Although it was easy to agree on intrinsic testability, there was less agreement on the existence or extent of extrinsic testability and no clear boundary on extrinsic testability for those who are prepared to accept it. I'm not sure that matters for practical purposes but definitional questions interest me.

There was consensus that we should sshhh! ourselves on testability and instead describe testability issues in terms of their impact business value. Unfortunately, characterising business value is not itself an easy task.


--00--

The participants at DEWT 9 were: Adina Moldovan, Andrei Contan, Ard Kramer, Bart Knaack, Beren van Daele, Elizabeth Zagroba, Huib Schoots, James Thomas, Jean-Paul Varwijk, Jeroen Schutter, Jeroen van Seeter, Joep Schuurkes, Joris Meerts, Maaike Brinkhof, Peter Schrijver, Philip Hoeben, Ruud Cox, Zeger van Hese.

Material from DEWT is jointly owned (but not necessarily agreed with) by all of the participants. Any mistakes or distortions in the representation of it here are mine.

Thank you to the Association for Software Testing for helping to fund the event through their grant programme.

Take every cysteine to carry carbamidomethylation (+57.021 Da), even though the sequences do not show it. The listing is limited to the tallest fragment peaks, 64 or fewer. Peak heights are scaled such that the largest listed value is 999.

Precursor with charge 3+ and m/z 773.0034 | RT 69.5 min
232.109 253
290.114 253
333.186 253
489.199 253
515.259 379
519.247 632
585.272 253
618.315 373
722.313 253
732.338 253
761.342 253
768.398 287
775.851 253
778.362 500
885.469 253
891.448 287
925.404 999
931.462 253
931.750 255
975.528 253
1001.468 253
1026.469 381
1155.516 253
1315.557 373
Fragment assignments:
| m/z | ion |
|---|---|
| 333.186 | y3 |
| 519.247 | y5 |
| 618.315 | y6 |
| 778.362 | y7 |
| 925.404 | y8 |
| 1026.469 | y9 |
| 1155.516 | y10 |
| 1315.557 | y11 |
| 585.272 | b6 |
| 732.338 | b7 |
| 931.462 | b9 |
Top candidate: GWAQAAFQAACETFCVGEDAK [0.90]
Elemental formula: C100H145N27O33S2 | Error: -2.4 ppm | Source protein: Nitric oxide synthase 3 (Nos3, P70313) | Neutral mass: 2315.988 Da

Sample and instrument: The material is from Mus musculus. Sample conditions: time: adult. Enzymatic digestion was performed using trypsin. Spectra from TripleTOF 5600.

Other material referenced or posted during the conference:

Comments

  1. Nice outline.

    It would help to see specific examples. Especially good to see examples of testability of applications (as opposed to infrastructure).

    Also worth pointing out that testability is not the new shiny. Testability is a great tool/aspect. You still need the hard work of testing. It might be good to highlight that in the outcomes. Testability *improves* risk identification; *improves* building trust.

    ReplyDelete
  2. Hi Nilanjan, perhaps Rob Meaney's Tale of Testability could give you some practical examples? I saw a version of it at SoftTest and it made me realise that (in the service of testing) I was doing the same things that he was calling out in his CODS model.

    My notes on that are in Hard to Test

    ReplyDelete
  3. Awesome James, very good recap of the weekend

    ReplyDelete